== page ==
We reached the science block, and I turned to him. "Well, I'm glad you're here." My eyes widened to the point of pain. Why on earth did I say that out loud? I cringed. You didn't tell a guy that you kind of liked them right away - especially when you'd only known them an hour.

  He shoved his hand through his fair hair, moving it out of the way of his forehead, and smiled. His light eyes sparkled. Actually bloody sparkled. I used to think I was more of a tall, dark and handsome type of girl, but it was definitely tall, blond and handsome for me now. His jaw looked like it had been carved from stone and his lips. Well, those things would have any girl gaping.

  He stared down, a full head taller than me. "I'm glad that you're glad."

  Sucking my lips between my teeth, I took a small step back. I liked him already, there was no question of that, but he looked dangerously close to kissing me, and I was in no way ready for that so quickly.

  We were called into the classroom, and Noah took a seat next to me. The Bunsen burners were out which meant I was going to have to really listen because it looked like we were doing an experiment. I hated experiments.

  "You good at chemistry?" I asked.

  He laughed. "There is a bad joke in there somewhere. I'm okay, yeah."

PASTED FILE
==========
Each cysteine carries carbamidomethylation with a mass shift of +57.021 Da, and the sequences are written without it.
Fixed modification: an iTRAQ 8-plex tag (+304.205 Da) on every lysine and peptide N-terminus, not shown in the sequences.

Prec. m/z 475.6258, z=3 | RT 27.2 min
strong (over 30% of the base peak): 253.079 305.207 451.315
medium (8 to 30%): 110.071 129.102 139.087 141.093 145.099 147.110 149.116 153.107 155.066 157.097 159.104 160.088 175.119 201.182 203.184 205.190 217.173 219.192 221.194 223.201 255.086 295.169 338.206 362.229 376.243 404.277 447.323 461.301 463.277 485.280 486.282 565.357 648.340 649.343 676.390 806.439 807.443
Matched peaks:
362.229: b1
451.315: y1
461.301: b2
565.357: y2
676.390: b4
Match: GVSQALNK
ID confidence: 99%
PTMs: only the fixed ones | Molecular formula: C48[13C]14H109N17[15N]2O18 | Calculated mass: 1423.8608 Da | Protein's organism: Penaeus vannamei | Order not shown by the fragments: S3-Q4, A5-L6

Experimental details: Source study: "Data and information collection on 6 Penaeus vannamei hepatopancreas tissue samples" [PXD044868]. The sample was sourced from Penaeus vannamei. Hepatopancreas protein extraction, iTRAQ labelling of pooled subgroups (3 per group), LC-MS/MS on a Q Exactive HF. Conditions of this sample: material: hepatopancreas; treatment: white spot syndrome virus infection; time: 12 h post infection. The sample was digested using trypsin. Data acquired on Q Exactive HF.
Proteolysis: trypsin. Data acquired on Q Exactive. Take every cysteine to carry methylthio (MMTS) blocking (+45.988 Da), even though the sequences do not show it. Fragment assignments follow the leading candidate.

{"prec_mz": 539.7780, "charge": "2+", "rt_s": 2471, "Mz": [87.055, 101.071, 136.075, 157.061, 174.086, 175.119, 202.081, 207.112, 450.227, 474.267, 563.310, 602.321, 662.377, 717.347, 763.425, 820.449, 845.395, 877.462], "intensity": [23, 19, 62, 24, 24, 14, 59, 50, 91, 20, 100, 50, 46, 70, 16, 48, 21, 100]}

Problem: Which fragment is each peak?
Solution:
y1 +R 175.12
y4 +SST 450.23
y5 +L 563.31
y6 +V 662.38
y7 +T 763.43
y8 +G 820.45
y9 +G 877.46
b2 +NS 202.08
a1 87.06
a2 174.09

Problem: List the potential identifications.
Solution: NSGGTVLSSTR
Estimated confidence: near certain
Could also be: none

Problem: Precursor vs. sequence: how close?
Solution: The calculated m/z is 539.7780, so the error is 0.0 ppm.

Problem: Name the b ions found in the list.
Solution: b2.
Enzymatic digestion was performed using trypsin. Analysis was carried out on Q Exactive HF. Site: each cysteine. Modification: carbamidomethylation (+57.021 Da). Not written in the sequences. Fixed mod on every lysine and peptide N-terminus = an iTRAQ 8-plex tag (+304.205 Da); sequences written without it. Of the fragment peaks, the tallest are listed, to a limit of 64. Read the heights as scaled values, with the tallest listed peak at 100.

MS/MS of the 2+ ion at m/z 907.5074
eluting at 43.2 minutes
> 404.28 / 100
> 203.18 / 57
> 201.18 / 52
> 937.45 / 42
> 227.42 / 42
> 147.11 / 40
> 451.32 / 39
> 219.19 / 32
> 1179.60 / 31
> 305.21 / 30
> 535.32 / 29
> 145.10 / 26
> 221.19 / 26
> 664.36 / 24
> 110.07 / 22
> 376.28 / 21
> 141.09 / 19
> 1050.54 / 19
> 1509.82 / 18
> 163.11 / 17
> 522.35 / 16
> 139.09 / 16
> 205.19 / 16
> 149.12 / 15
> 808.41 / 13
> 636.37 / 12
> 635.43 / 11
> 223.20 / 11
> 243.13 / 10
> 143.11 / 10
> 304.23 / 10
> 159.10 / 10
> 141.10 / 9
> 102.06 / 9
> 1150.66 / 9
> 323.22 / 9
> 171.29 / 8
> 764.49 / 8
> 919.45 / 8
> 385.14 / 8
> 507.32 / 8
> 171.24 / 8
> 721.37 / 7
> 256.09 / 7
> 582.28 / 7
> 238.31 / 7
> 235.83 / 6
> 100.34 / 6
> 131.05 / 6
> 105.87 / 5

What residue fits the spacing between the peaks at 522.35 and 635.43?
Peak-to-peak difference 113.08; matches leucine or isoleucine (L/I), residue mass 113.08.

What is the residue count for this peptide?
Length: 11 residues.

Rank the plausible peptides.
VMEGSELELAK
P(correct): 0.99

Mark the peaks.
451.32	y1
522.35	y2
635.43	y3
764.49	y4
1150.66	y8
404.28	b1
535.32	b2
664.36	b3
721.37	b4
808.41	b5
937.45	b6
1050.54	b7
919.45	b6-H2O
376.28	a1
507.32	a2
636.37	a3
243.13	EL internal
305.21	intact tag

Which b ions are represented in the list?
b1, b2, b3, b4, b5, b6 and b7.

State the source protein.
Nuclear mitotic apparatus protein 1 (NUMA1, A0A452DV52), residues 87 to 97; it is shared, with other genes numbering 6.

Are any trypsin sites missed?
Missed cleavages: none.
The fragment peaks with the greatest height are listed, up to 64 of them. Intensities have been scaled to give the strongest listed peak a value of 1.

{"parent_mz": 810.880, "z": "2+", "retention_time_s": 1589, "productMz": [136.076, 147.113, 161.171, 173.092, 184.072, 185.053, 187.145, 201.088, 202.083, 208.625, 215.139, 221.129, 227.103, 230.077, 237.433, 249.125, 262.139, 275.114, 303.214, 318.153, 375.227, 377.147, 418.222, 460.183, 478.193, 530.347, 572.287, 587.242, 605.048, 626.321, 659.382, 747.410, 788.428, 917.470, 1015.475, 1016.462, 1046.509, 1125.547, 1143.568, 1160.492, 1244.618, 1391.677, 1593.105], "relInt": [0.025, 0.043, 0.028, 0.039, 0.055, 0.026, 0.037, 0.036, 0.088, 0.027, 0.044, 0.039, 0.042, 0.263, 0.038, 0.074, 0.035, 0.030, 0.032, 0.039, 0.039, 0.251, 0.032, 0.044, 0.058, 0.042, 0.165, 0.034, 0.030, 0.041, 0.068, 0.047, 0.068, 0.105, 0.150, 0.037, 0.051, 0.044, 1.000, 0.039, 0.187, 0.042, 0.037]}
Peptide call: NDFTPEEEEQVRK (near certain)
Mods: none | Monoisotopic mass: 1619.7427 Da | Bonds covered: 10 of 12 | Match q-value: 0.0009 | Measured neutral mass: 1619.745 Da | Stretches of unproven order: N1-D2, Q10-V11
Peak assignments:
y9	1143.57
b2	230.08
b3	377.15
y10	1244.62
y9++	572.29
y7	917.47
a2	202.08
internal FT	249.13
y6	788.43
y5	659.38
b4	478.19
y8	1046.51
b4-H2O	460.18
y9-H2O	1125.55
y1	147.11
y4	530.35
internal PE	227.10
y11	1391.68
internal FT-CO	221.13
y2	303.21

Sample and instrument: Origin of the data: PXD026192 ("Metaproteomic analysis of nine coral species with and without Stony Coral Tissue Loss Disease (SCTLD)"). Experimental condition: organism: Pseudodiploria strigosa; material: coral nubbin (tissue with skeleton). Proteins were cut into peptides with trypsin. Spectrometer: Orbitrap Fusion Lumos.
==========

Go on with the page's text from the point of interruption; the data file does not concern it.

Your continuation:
"Good, becau
se I'm rubbish. I'm failing so badly. I don't know why they continue to make me attend. I think my presence alone dumbs down the rest of the class."

  He chuckled, crooking his eyebrow. "You can't be that bad."

  "Oh, wait and see."

  "Settle down," Mr Gregor said. "Welcome, Noah. Have you covered-"

  And that was where I switched off. I couldn't be any less interested in chemistry if I tried. I'd learned more watching The Big Bang Theory than I had at school.

  I switched back on when Noah poured something into a test tube.

  "What's the point of this then?" I asked, nodding to the Bunsen burner.

  "You really don't like science, do you?"


  "Me neither, actually. There is too much unexplained that science doesn't have an answer to."

  "What do you believe in?"

  He shrugged. "I'm not sure yet. Anyway, I might not like all this but I do understand it so I'll explain while I work and you can take notes. Let's see if I can help you pass this class."

  Yeah, again, good luck, Noah.

  I popped the lid off my pen, trying to concentrate on what he was saying rather than his deep voice and the way his crooked smile made me swoon. Yeah, there was no way he was going to be able to help me with chemistry - the subject anyway.

  As he worked his eyes kept flicking back to watch me like I was the most interesting thing on the planet. Like he was scared if he took his eyes off me, I'd be assassinated.

  He turned to me once everything was set up. "Tell me something about yourself."

  "We're supposed to be making those chemicals... do something." And there's not a whole lot to tell.